> *several* occasions, implementation issues are of no interest to me.
The predicate I have stated was not exclusively aimed at implementation level. It was aimed at detailing the methodology necessary to get a sound implementation model. Do you bother respond to the question I have asked or I will stop this discussion.

> However, we have (I think) agreed that user defined types are essential
> to a useful relational system; therefore, we need some way of defining
> those types and the associated operators. That's where I want to use
> functional programming. (In fact, I want to use an FP system which just
> happens to offer full support for relations.)
user defined types are a part of RM, they are defined as types of arbitrary complexity.

> > Huh? What the hell are you talking about...?
> >
> I mean, you are being completely irrelevant.
>
> > So what is your point? I will not get back to higher order functions.
> > relations are sufficient to describe more simply the concepts refered
> > to as higher order functions...
> >
>
> The point is, Erwin asked about where he could learn about higher order
> functions. Marshall gave him some references. You bashed Marshall in a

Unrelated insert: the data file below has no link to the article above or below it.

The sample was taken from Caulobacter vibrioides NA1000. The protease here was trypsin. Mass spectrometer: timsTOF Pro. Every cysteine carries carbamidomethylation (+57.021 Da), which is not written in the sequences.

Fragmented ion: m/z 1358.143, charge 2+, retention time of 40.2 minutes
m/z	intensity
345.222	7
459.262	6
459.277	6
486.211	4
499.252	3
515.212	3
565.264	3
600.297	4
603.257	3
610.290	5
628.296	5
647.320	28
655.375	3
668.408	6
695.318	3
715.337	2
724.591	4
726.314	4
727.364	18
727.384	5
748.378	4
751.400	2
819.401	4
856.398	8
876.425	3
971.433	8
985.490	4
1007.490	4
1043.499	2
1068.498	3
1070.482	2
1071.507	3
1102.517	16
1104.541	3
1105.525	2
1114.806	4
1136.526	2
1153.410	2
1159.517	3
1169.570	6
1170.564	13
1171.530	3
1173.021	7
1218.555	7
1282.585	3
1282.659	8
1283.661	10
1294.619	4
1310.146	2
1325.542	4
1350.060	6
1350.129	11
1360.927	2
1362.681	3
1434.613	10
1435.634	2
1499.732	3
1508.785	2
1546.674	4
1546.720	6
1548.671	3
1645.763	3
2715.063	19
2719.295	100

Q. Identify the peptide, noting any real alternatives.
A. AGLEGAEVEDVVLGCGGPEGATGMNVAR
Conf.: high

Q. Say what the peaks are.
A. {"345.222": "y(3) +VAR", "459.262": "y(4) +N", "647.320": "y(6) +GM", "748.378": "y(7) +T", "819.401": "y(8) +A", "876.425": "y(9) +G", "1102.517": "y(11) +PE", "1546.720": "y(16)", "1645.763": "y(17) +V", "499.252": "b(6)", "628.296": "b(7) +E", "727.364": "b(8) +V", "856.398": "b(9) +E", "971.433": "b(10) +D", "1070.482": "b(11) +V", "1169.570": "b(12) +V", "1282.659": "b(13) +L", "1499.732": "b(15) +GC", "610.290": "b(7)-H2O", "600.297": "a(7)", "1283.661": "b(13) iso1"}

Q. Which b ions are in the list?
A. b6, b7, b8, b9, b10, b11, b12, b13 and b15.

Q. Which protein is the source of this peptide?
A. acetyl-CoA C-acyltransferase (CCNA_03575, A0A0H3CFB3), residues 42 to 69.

> completely irrelevant way, and cast ignorant aspersions on the
> soundness of the basis of functional programming (that is, the lambda
> calculus). I pointed this out to you, and advised you to read up on the
> lambda calculus before making any more ignorant pronouncements about
> it. You have responded in your usual delightful manner. Hopefully Erwin
> is reading about higher order functions in blissful ignorance of yet
> another trail of useless postings involving you being irrelevant and
> insulting with it.
>From what I observe interacting with you and the level of confusion
that seems induced by FP, I believe that it is a waste of time. Which I express...

> > I am not shaking anything except your delluded brain...To encourage get
> > significant education about RM which has been proven sufficient to
> > abord the problem of formal representation of information in mechanized
> > systems...
> >
>
> RM answers some problems. It answers those problems better than any
> other available model. But it doesn't answer *every* problem.
What data management problems are you refering to? Be more specific...
> So it
> will have to be joined with "something else" to answer other problems.

> Given the mathematical basis of RM, and the mathematical basis of the
> lambda calculus, wouldn't you agree that there is more chance of those